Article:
Jul 07, 2015 Sean Albert
Dealing with traditional lenders, like banks, can be a hassle due to the requirements, restrictions and timelines associated with securing a loan. Because of these drawbacks, many businesses and consumers seeking immediate funding have found the process of working with alternative lenders to be more amenable.
Banks are being replaced by more favorable newcomers
The American Enterprise Institute compiled a report that found that the share of lending that can be attributed to large banks has essentially been cut in half since 2012. Since then, alternative lenders have taken control of the market - as the bank share has dropped 28 points, from 61 percent to 33 percent, the alternative share has increased 27 points, from 24 percent to 51 percent.
These figures are indicative of a widespread leap from traditional lending companies to third-party companies that specialize in loan distribution. The source said that a primary reason for this shift is the relative ease of borrowing from an alternative lender, including less strict requirements and a significantly quicker time of response.
Forbes contributor Nicole Narea detailed a real-life example of this scenario unfolding: Marty Mares, a long-time owner of two McDonald's franchises in Colorado decided to open a new Einstein Bros Bagels location in San Diego. He needed a loan of $500,000 to complete the move, which he sought out via several different banks and then the Small Business Administration. However, since the application process was lengthy and had a long list of requirements, including ultimate approval from a traditional bank, Mares instead turned to a new startup lending company.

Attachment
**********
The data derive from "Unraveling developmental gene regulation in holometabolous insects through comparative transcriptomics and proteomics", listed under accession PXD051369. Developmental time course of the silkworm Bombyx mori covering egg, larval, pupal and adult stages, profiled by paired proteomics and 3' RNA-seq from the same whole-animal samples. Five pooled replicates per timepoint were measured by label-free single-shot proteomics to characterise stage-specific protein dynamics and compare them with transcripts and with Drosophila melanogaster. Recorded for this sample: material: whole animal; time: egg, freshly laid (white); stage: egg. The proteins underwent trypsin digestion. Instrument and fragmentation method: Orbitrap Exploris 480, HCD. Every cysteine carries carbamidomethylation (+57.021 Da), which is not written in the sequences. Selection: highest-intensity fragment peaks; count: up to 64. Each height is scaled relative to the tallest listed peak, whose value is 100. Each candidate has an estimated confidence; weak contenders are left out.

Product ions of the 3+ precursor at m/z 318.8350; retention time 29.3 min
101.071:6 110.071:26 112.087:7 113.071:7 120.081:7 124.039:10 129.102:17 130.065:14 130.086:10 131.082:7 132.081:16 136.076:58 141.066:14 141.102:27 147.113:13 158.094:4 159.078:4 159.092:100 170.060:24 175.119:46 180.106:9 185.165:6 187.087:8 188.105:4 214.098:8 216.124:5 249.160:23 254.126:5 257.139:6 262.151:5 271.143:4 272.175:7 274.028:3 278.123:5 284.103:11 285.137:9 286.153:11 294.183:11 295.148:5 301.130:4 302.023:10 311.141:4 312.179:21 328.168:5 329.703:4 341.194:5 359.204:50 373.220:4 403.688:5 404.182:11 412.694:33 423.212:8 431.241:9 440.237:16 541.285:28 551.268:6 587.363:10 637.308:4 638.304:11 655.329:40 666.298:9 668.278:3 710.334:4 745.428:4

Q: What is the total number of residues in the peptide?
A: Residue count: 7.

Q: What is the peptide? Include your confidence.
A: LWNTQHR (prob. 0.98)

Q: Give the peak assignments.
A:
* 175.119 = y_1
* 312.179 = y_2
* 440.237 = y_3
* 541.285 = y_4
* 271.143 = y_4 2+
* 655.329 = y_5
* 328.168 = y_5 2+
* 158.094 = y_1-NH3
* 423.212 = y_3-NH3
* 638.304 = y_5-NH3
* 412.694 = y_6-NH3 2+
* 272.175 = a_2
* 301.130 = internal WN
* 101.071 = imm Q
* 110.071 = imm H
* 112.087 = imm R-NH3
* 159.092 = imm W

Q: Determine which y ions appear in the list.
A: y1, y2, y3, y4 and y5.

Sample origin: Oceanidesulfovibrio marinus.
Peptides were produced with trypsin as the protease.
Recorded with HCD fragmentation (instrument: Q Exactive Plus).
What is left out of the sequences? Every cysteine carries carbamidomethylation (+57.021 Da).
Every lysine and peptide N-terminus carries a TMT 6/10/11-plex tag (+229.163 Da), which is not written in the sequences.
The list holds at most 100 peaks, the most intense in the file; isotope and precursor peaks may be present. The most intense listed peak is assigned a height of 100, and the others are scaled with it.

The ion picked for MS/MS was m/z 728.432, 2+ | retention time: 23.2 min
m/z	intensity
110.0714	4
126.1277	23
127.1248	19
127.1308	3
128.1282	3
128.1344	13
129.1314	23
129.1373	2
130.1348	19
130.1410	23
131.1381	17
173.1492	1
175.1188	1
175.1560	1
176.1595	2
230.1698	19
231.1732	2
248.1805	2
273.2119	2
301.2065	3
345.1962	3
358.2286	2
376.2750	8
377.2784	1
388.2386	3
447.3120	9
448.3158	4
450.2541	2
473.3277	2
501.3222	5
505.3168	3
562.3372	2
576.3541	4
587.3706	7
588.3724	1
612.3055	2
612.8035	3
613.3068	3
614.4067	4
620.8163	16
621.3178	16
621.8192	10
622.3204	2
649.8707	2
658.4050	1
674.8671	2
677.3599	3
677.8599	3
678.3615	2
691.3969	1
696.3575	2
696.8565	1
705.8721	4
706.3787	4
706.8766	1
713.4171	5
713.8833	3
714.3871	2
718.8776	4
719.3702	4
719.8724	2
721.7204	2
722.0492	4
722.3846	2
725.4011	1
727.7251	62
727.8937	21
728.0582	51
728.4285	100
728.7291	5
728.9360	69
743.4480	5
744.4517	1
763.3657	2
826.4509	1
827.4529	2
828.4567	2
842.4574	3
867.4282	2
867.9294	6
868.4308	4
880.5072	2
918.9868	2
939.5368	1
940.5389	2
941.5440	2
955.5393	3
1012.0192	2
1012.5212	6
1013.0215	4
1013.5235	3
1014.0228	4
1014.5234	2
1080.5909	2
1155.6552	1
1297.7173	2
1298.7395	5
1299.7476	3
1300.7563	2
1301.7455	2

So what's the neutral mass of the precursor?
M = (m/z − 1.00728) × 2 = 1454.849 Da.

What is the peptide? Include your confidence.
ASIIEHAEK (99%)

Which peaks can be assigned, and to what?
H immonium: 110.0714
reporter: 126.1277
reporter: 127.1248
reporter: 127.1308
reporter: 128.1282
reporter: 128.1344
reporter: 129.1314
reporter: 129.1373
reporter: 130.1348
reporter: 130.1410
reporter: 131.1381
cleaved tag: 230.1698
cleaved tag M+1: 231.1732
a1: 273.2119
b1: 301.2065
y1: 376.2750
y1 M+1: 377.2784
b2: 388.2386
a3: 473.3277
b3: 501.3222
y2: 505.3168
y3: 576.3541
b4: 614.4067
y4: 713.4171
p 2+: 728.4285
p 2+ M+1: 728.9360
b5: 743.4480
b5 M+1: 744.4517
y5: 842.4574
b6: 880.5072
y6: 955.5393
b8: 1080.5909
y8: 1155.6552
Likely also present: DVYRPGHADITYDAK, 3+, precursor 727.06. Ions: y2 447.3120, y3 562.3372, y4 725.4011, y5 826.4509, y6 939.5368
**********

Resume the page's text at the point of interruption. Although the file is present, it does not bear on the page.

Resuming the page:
ApplePie Capital, the alternative lender, charged Mares a slightly higher interest rate, but it offered a response in 30 days, which the SBA and the banks had not indicated would be the case had he decided to borrow through them. Despite making a higher monthly payment, Mares found that going through the alternative source was a superior option, given the timely nature of the transaction.
The financial collapse leads to a steady decline in bank loans
Narea also interviewed Pete Sorensen, director of international business development and integrated marketing for the Franchise Brokers Association. Sorensen noted that the trend toward alternative financing can be traced directly back to the housing crisis, and subsequent economic recession. He suggested that investors at that time were on the lookout for ways to diversify their offerings, and alternative lending was a means to achieve that goal. Ever since, franchises and business owners have turned to nontraditional sources for loans in increasing numbers.
The AEI study noted that this trend has continued in 2015, as banks experienced another share drop of 1.2 percent in February alone. This rapid transition away from traditional lenders has culminated in a new borrowing climate that is seemingly more encouraging to potential entrepreneurs, given the newfound access to immediate funding that was not achievable in past decades.
Banks are beginning to fade out of the lending picture due to the rise of alternative sources, and this development is good news for loan-seeking businesses.